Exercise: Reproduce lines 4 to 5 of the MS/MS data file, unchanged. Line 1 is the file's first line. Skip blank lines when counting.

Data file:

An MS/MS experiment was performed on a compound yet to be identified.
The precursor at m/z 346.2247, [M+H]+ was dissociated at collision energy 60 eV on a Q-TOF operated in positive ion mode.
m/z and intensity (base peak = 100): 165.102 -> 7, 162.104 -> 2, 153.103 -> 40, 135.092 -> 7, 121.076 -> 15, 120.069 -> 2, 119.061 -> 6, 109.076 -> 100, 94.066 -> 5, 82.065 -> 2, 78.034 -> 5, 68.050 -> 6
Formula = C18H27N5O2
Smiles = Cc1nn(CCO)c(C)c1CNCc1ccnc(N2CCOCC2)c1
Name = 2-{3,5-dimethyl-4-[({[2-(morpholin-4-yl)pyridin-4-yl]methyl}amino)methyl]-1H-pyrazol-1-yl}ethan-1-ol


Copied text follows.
Formula = C18H27N5O2
Smiles = Cc1nn(CCO)c(C)c1CNCc1ccnc(N2CCOCC2)c1